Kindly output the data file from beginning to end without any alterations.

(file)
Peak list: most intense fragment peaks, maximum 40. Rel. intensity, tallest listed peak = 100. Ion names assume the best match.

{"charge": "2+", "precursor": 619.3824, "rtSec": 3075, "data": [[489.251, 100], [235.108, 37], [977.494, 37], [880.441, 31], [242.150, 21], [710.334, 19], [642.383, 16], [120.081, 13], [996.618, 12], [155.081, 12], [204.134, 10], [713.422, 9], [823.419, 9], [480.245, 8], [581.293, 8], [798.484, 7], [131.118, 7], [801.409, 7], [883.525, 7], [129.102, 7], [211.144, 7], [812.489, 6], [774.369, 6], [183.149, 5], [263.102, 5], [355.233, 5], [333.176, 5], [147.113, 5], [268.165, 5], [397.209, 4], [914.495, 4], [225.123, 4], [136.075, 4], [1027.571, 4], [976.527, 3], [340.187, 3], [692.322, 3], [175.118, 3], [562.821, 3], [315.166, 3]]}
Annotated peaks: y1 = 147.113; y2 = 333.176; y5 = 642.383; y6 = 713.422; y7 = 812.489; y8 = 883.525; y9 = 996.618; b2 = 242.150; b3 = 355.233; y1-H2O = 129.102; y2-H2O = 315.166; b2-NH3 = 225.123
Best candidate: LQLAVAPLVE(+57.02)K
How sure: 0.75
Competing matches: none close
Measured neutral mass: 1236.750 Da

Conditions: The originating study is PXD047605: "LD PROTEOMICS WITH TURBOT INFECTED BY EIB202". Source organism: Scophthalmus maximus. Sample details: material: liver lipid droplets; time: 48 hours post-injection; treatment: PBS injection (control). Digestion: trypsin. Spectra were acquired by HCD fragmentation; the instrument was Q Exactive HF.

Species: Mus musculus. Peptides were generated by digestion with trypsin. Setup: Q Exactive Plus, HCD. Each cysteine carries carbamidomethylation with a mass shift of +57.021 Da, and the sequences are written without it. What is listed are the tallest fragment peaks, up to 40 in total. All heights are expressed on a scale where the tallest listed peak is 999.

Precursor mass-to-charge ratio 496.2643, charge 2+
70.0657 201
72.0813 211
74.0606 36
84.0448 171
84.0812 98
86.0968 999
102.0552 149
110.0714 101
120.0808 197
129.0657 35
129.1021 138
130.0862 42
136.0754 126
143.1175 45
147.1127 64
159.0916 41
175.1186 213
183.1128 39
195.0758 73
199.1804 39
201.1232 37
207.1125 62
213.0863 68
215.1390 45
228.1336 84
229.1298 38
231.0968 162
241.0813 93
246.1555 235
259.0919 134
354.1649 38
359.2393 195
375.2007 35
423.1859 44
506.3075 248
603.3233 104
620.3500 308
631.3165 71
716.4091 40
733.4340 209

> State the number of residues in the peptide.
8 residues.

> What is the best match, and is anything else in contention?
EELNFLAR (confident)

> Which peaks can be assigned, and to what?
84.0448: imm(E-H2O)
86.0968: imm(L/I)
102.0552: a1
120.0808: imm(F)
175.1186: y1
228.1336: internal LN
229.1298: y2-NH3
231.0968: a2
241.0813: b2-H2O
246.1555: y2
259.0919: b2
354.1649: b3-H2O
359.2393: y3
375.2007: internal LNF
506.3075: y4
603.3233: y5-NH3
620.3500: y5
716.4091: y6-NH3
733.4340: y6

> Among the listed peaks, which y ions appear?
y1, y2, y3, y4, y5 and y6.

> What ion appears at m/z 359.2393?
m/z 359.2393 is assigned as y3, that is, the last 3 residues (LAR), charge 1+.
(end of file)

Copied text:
Peak list: most intense fragment peaks, maximum 40. Rel. intensity, tallest listed peak = 100. Ion names assume the best match.

{"charge": "2+", "precursor": 619.3824, "rtSec": 3075, "data": [[489.251, 100], [235.108, 37], [977.494, 37], [880.441, 31], [242.150, 21], [710.334, 19], [642.383, 16], [120.081, 13], [996.618, 12], [155.081, 12], [204.134, 10], [713.422, 9], [823.419, 9], [480.245, 8], [581.293, 8], [798.484, 7], [131.118, 7], [801.409, 7], [883.525, 7], [129.102, 7], [211.144, 7], [812.489, 6], [774.369, 6], [183.149, 5], [263.102, 5], [355.233, 5], [333.176, 5], [147.113, 5], [268.165, 5], [397.209, 4], [914.495, 4], [225.123, 4], [136.075, 4], [1027.571, 4], [976.527, 3], [340.187, 3], [692.322, 3], [175.118, 3], [562.821, 3], [315.166, 3]]}
Annotated peaks: y1 = 147.113; y2 = 333.176; y5 = 642.383; y6 = 713.422; y7 = 812.489; y8 = 883.525; y9 = 996.618; b2 = 242.150; b3 = 355.233; y1-H2O = 129.102; y2-H2O = 315.166; b2-NH3 = 225.123
Best candidate: LQLAVAPLVE(+57.02)K
How sure: 0.75
Competing matches: none close
Measured neutral mass: 1236.750 Da

Conditions: The originating study is PXD047605: "LD PROTEOMICS WITH TURBOT INFECTED BY EIB202". Source organism: Scophthalmus maximus. Sample details: material: liver lipid droplets; time: 48 hours post-injection; treatment: PBS injection (control). Digestion: trypsin. Spectra were acquired by HCD fragmentation; the instrument was Q Exactive HF.

Species: Mus musculus. Peptides were generated by digestion with trypsin. Setup: Q Exactive Plus, HCD. Each cysteine carries carbamidomethylation with a mass shift of +57.021 Da, and the sequences are written without it. What is listed are the tallest fragment peaks, up to 40 in total. All heights are expressed on a scale where the tallest listed peak is 999.

Precursor mass-to-charge ratio 496.2643, charge 2+
70.0657 201
72.0813 211
74.0606 36
84.0448 171
84.0812 98
86.0968 999
102.0552 149
110.0714 101
120.0808 197
129.0657 35
129.1021 138
130.0862 42
136.0754 126
143.1175 45
147.1127 64
159.0916 41
175.1186 213
183.1128 39
195.0758 73
199.1804 39
201.1232 37
207.1125 62
213.0863 68
215.1390 45
228.1336 84
229.1298 38
231.0968 162
241.0813 93
246.1555 235
259.0919 134
354.1649 38
359.2393 195
375.2007 35
423.1859 44
506.3075 248
603.3233 104
620.3500 308
631.3165 71
716.4091 40
733.4340 209

> State the number of residues in the peptide.
8 residues.

> What is the best match, and is anything else in contention?
EELNFLAR (confident)

> Which peaks can be assigned, and to what?
84.0448: imm(E-H2O)
86.0968: imm(L/I)
102.0552: a1
120.0808: imm(F)
175.1186: y1
228.1336: internal LN
229.1298: y2-NH3
231.0968: a2
241.0813: b2-H2O
246.1555: y2
259.0919: b2
354.1649: b3-H2O
359.2393: y3
375.2007: internal LNF
506.3075: y4
603.3233: y5-NH3
620.3500: y5
716.4091: y6-NH3
733.4340: y6

> Among the listed peaks, which y ions appear?
y1, y2, y3, y4, y5 and y6.

> What ion appears at m/z 359.2393?
m/z 359.2393 is assigned as y3, that is, the last 3 residues (LAR), charge 1+.